The jewel in the crown of the Flanders Classics series, Ronde van Vlaanderen is one of the five Monuments of the cycling calendar and the most prestigious of the Belgian spring Classics. This year’s edition will take place on Sunday 3rd April, with the women’s race following later the same day.
The narrow roads, cobbled streets and short, sharp climbs combined with unpredictable spring conditions always lead to nervous racing, with strategic battles for positioning of utmost importance as the peloton stretches out along the route. Those who can hang on and weather the storm of brutal ‘hellingen’, tricky cobbles and awkward turns will fight for the win in the later stages: expect a succession of aggressive attacks as the cream rises to the top on one of the most memorable races of the year.
The race affectionately known as ‘De Ronde’ has seen a number of changes to the route over its long history. It was first raced in 1913, and following a four-year absence as a result of the First World War, the race has continued uninterrupted ever since, despite the change in schedule in 2020 due to the Covid-19 pandemic.
The course has shifted start and finish locations numerous times in its history. This year’s edition, the 106th, will begin in the city of Antwerp as it has since 2017, and winds its way through the Flemish Ardennes towards the town of Oudenaarde.
This year, the course adds almost 20km to its overall distance, increasing from last year’s 254km to 272.5km in length.
Starting from the Grote Markt in Antwerp, the route rolls out through East Flanders, moving through various towns and villages including Sint-Niklas, Erpe-Mere and Zottegem, where the peloton will cross two cobbled sectors, Lippenhovestraat and Paddestraat.
There follows a slight change to the previous year’s route, with a longer flat section avoiding the Katteberg and heading instead for the day’s first run at the Oude Kwaremont, which will also be the first climb of the day following 136km of racing.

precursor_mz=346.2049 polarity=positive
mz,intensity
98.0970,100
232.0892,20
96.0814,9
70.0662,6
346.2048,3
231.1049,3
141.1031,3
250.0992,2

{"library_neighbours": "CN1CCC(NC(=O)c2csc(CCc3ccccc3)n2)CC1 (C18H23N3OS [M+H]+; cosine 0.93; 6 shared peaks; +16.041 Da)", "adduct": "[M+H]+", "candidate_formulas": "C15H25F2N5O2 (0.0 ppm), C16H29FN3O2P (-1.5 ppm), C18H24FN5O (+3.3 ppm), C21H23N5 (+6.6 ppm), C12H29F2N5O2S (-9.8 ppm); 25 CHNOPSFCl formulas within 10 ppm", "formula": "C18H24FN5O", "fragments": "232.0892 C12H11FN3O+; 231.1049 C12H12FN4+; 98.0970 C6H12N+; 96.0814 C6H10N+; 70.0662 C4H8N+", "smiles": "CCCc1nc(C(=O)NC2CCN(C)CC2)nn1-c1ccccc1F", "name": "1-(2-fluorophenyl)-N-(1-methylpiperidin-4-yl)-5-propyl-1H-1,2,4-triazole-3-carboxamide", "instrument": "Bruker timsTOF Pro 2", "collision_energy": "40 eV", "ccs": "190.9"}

The fearsome Oude Kwaremont will once again be lined with fans following the eerily silent slopes of 2020 and 2021, and the crowds will roar the riders up the 103m of ascent gain, which averages out at 4.8% gradient but tops out at 10%.
In four of the last five editions of De Ronde, the winning attack has been launched from the Oude Kwaremont, although it’s interesting to note that in the past, wins have come from both the second and third ascents of the climb, proving that all is not lost, should hopefuls miss the early attacks.
What follows is a looping route around Oudenaarde, largely similar to 2021’s with the exception of the Eikenberg and addition of the Achterberg. What does not change is the passage of three more cobbled sectors, the Holleweg, Kerkgate and Jagerij, all of which fall either side of the Wolvenberg climb, the fourth of the day’s hellingen.
Shorter than Oude Kwaremont but viciously steep with gradients of up to 20% the Paterberg is tackled twice, at 51km and 13km to go. Following a gradual thinning of the top group, this is where Mathieu van der Poel and Kasper Asgreen were able to distance Wout van Aert in last year’s race, with the Belgian blowing up on the punishing final ascent of the day.
The final run-in to the finish line is 13km on flat roads. Traditionally just one or two riders remain by this point and they must dig deep to stay away from the chasers.